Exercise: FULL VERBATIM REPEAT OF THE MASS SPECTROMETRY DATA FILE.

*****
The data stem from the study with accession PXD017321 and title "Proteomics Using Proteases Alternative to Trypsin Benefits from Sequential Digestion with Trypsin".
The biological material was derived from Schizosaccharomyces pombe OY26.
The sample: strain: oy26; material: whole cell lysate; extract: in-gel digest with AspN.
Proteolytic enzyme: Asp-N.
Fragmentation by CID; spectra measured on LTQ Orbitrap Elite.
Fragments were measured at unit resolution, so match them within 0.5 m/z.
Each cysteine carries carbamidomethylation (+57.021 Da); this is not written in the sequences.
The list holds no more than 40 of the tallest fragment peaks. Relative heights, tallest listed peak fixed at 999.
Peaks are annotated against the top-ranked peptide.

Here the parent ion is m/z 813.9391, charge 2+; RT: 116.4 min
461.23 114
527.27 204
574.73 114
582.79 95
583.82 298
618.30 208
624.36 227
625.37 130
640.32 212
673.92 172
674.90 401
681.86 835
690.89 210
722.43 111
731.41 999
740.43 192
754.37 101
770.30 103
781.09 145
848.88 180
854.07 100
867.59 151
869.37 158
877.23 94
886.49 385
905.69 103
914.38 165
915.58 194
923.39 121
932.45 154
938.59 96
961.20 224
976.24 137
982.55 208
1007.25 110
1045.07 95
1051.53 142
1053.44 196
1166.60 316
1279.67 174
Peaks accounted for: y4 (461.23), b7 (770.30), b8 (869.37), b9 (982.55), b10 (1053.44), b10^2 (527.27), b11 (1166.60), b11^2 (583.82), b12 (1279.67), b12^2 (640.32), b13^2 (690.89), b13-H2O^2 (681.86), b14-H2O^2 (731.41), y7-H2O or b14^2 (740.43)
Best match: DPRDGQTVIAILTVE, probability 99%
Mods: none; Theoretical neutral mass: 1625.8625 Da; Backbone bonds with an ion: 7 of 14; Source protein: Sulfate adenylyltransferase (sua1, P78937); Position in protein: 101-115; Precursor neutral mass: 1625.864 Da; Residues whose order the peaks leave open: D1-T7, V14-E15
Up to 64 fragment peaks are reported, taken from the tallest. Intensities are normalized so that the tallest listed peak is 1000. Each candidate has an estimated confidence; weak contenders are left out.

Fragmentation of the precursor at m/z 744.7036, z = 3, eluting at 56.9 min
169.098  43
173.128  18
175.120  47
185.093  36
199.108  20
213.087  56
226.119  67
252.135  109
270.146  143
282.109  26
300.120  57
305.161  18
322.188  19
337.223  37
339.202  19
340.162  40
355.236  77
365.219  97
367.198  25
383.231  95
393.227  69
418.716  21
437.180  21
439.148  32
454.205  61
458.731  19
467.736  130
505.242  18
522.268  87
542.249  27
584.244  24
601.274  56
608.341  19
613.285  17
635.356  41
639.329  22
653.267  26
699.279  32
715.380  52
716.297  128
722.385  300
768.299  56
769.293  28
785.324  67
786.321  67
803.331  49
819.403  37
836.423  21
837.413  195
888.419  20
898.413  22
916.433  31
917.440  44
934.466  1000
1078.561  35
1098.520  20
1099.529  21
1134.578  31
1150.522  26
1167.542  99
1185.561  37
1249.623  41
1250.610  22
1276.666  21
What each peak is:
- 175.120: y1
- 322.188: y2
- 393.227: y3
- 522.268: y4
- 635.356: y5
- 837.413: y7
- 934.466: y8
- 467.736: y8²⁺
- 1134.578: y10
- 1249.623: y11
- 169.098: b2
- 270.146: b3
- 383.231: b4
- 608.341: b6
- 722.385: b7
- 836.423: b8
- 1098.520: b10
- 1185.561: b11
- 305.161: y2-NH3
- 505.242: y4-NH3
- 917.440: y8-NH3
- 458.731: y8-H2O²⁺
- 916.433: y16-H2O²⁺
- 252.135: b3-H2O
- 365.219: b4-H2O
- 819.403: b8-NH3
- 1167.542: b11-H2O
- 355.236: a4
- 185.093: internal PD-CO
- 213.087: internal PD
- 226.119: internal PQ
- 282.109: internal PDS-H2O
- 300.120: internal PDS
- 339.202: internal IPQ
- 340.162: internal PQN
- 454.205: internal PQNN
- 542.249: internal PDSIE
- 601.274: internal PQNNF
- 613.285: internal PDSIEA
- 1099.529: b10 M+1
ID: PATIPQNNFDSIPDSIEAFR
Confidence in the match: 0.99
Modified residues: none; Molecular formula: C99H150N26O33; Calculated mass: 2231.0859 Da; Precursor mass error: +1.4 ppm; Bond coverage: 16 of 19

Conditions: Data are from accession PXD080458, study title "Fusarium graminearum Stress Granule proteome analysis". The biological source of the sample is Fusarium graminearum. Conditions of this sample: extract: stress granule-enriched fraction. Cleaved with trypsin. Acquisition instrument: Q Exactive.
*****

The data stem from the study with accession PXD017321 and title "Proteomics Using Proteases Alternative to Trypsin Benefits from Sequential Digestion with Trypsin".
The biological material was derived from Schizosaccharomyces pombe OY26.
The sample: strain: oy26; material: whole cell lysate; extract: in-gel digest with AspN.
Proteolytic enzyme: Asp-N.
Fragmentation by CID; spectra measured on LTQ Orbitrap Elite.
Fragments were measured at unit resolution, so match them within 0.5 m/z.
Each cysteine carries carbamidomethylation (+57.021 Da); this is not written in the sequences.
The list holds no more than 40 of the tallest fragment peaks. Relative heights, tallest listed peak fixed at 999.
Peaks are annotated against the top-ranked peptide.

Here the parent ion is m/z 813.9391, charge 2+; RT: 116.4 min
461.23 114
527.27 204
574.73 114
582.79 95
583.82 298
618.30 208
624.36 227
625.37 130
640.32 212
673.92 172
674.90 401
681.86 835
690.89 210
722.43 111
731.41 999
740.43 192
754.37 101
770.30 103
781.09 145
848.88 180
854.07 100
867.59 151
869.37 158
877.23 94
886.49 385
905.69 103
914.38 165
915.58 194
923.39 121
932.45 154
938.59 96
961.20 224
976.24 137
982.55 208
1007.25 110
1045.07 95
1051.53 142
1053.44 196
1166.60 316
1279.67 174
Peaks accounted for: y4 (461.23), b7 (770.30), b8 (869.37), b9 (982.55), b10 (1053.44), b10^2 (527.27), b11 (1166.60), b11^2 (583.82), b12 (1279.67), b12^2 (640.32), b13^2 (690.89), b13-H2O^2 (681.86), b14-H2O^2 (731.41), y7-H2O or b14^2 (740.43)
Best match: DPRDGQTVIAILTVE, probability 99%
Mods: none; Theoretical neutral mass: 1625.8625 Da; Backbone bonds with an ion: 7 of 14; Source protein: Sulfate adenylyltransferase (sua1, P78937); Position in protein: 101-115; Precursor neutral mass: 1625.864 Da; Residues whose order the peaks leave open: D1-T7, V14-E15
Up to 64 fragment peaks are reported, taken from the tallest. Intensities are normalized so that the tallest listed peak is 1000. Each candidate has an estimated confidence; weak contenders are left out.

Fragmentation of the precursor at m/z 744.7036, z = 3, eluting at 56.9 min
169.098  43
173.128  18
175.120  47
185.093  36
199.108  20
213.087  56
226.119  67
252.135  109
270.146  143
282.109  26
300.120  57
305.161  18
322.188  19
337.223  37
339.202  19
340.162  40
355.236  77
365.219  97
367.198  25
383.231  95
393.227  69
418.716  21
437.180  21
439.148  32
454.205  61
458.731  19
467.736  130
505.242  18
522.268  87
542.249  27
584.244  24
601.274  56
608.341  19
613.285  17
635.356  41
639.329  22
653.267  26
699.279  32
715.380  52
716.297  128
722.385  300
768.299  56
769.293  28
785.324  67
786.321  67
803.331  49
819.403  37
836.423  21
837.413  195
888.419  20
898.413  22
916.433  31
917.440  44
934.466  1000
1078.561  35
1098.520  20
1099.529  21
1134.578  31
1150.522  26
1167.542  99
1185.561  37
1249.623  41
1250.610  22
1276.666  21
What each peak is:
- 175.120: y1
- 322.188: y2
- 393.227: y3
- 522.268: y4
- 635.356: y5
- 837.413: y7
- 934.466: y8
- 467.736: y8²⁺
- 1134.578: y10
- 1249.623: y11
- 169.098: b2
- 270.146: b3
- 383.231: b4
- 608.341: b6
- 722.385: b7
- 836.423: b8
- 1098.520: b10
- 1185.561: b11
- 305.161: y2-NH3
- 505.242: y4-NH3
- 917.440: y8-NH3
- 458.731: y8-H2O²⁺
- 916.433: y16-H2O²⁺
- 252.135: b3-H2O
- 365.219: b4-H2O
- 819.403: b8-NH3
- 1167.542: b11-H2O
- 355.236: a4
- 185.093: internal PD-CO
- 213.087: internal PD
- 226.119: internal PQ
- 282.109: internal PDS-H2O
- 300.120: internal PDS
- 339.202: internal IPQ
- 340.162: internal PQN
- 454.205: internal PQNN
- 542.249: internal PDSIE
- 601.274: internal PQNNF
- 613.285: internal PDSIEA
- 1099.529: b10 M+1
ID: PATIPQNNFDSIPDSIEAFR
Confidence in the match: 0.99
Modified residues: none; Molecular formula: C99H150N26O33; Calculated mass: 2231.0859 Da; Precursor mass error: +1.4 ppm; Bond coverage: 16 of 19

Conditions: Data are from accession PXD080458, study title "Fusarium graminearum Stress Granule proteome analysis". The biological source of the sample is Fusarium graminearum. Conditions of this sample: extract: stress granule-enriched fraction. Cleaved with trypsin. Acquisition instrument: Q Exactive.